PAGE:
A Clyde Puffer is a steam coaster, 66 feet, 6 inches long, which could carry cargo and deliver it without needing external equipment to unload it. The length of a puffer was determined by the 70 foot locks in the Forth and Clyde canal. Puffers were named for the very simple steam engines that the earliest canal-based boats used. These were simple single-cylinder engines with no condensers – this meant that steam used was simply exhausted to the atmosphere through the funnel, leading to a distinctive ‘puff-puff’ sound. Later puffers used compound engines with condensers, but the name puffer remained, and continued to be used even for diesel-engined puffers. Essentially a puffer is a mini-bulk carrier. M.V. Spartan is the last surviving puffer built by Hays of Kirkintilloch. She was built in 1942 for the Royal Navy as VIC (Victualling Inshore Craft) 18, and carried supplies for the fleet. In peacetime the boat was renamed Spartan, and worked on Clyde & west coast, shipping bricks from Irvine to Arran and Coal from Troon to Rothesay. In 1961 Spartan’s steam engine was removed and replaced with a diesel engine, her accommodation improved, and her current steel wheelhouse and modern funnel added.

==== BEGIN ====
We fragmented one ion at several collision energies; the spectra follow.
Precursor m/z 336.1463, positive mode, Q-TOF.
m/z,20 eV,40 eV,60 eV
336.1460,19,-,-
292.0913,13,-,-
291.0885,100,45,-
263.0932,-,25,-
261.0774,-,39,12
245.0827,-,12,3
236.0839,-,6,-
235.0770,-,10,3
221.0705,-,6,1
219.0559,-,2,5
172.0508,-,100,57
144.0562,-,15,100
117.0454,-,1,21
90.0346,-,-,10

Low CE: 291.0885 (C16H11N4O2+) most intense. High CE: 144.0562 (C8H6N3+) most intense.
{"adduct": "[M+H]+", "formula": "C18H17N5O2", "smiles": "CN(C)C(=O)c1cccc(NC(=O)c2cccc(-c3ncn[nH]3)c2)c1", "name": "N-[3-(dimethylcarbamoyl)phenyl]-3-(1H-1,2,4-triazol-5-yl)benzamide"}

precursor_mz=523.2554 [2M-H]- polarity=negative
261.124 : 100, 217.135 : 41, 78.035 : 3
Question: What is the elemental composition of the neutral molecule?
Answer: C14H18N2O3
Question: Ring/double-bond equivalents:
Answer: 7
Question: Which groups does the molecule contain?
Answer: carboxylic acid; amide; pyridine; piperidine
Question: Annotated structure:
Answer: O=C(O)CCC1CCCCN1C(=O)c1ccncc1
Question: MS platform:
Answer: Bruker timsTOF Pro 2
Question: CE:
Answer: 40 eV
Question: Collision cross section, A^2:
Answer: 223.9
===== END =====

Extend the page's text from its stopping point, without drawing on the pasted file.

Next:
Object no :
MMTR001a, b, c, d, e
Collection :
Creator :
Hays of Kirkintilloch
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Dimensions :
length 20.27m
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Location :
Related site :
Accession number :
Copyright :
Scottish Maritime Museum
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